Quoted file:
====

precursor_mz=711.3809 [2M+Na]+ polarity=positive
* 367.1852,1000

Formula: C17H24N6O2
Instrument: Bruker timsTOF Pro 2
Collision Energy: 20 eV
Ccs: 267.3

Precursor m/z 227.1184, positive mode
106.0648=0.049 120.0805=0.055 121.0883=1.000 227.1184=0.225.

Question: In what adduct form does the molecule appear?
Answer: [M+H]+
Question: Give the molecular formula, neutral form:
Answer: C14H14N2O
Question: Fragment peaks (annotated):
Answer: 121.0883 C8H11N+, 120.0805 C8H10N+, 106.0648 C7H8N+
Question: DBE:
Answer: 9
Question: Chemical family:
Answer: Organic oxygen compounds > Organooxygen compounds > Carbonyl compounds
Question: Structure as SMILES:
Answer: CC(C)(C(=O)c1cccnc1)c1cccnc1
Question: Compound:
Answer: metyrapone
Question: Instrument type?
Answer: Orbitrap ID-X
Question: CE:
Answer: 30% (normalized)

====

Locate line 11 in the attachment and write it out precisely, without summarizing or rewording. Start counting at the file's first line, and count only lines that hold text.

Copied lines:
Question: Give the molecular formula, neutral form: